Sample Essay Paper on Music as a Universal Language

With music, according to Patel, A. D. (2008), an individual can choose to communicate across different linguistic boundaries or cultures. This is not possible with ordinary language. As a result, I tend to agree that music is a universal language. Many may not understand the lyrics of foreign songs, but we all share the same emotions when we hear similar chords and melodies (Ockelford, 2013). Based on emotions, individuals can easily detect the various emotions allied to new music idioms and the beats conveyed. It is worthwhile noting that high pitch, more fluctuation in pitch and rhythm as well as faster tempo conveys happiness while the opposite conveys sadness (Bannan, 2012).

The term universal describes something for every individual. When music is universal, according to Ockelford (2013), it has no limitations or exceptions based on geographical boundaries. Accordingly, when a product or service is universal, it becomes ubiquitous because all people in the world can access it. More so, everyone has a right to enjoy its benefits. On the other hand, language is the system of words or signs that people use to express thoughts and feelings to each other. Human language has the properties of productivity, recursively, and displacement of emotions, and relies entirely on social convention and learning.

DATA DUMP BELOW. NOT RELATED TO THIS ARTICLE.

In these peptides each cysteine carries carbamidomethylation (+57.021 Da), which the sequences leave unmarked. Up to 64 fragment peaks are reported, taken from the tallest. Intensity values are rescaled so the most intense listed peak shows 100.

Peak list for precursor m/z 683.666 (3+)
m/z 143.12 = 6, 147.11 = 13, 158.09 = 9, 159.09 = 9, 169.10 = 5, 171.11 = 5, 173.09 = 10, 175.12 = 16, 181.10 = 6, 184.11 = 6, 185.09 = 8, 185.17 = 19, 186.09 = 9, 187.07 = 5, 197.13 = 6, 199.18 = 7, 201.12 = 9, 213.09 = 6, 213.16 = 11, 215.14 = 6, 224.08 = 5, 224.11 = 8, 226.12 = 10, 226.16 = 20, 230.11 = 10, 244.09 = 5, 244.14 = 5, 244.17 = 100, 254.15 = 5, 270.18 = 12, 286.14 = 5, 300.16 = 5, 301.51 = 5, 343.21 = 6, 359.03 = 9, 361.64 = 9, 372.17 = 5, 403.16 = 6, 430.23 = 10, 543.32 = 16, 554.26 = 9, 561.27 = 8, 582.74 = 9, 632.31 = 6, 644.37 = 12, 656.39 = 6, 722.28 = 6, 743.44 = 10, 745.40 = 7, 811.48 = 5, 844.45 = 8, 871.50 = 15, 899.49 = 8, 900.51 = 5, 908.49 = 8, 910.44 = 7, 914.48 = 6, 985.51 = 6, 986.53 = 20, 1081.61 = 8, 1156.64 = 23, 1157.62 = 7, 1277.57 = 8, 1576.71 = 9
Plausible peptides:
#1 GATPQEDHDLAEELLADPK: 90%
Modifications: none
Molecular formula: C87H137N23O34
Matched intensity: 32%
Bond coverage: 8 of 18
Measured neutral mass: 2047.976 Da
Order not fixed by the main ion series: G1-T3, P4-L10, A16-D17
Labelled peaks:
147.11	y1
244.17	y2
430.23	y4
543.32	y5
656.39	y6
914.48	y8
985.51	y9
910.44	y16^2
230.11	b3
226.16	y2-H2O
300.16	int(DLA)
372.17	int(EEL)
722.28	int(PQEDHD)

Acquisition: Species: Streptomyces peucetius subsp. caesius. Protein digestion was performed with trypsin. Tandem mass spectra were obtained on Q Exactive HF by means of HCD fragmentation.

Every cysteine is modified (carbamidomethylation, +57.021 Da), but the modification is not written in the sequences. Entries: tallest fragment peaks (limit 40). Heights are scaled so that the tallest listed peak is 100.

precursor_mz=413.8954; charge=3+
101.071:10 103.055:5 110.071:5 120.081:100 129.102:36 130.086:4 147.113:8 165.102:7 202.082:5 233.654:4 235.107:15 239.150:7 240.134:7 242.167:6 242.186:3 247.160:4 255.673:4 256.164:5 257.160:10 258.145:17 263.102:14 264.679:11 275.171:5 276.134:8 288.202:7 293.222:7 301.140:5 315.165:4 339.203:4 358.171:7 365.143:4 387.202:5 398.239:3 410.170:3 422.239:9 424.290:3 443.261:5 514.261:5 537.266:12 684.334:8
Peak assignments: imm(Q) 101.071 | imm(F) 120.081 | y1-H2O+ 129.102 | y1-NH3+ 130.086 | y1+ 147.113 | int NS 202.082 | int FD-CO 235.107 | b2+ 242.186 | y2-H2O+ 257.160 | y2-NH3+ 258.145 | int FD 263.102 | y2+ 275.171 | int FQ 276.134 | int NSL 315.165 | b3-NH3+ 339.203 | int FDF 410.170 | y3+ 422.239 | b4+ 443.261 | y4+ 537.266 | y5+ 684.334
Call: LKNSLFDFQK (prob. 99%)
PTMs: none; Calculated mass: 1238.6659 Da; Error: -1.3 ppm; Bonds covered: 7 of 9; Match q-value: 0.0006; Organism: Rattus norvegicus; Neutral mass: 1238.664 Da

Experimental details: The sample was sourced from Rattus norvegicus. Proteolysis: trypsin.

Therefore, after exploring the meaning of the word universal and language, I still feel that music is a universal language. According to Bannan (2012), music brings people together irrespective of religion, culture, or race. With music, no barriers exist. More so, people can relate to all music regardless of the genre. It is also worthwhile noting that music enhances peace among people because it helps create friends.


Bannan, N. (2012). Music, language, and human evolution. Oxford: Oxford University Press.

Ockelford, A. (2013). Music, language and autism: Exceptional strategies for exceptional minds. London: Jessica Kingsley Publishers.

Patel, A. D. (2008). Music, language, and the brain. Oxford: Oxford University Press.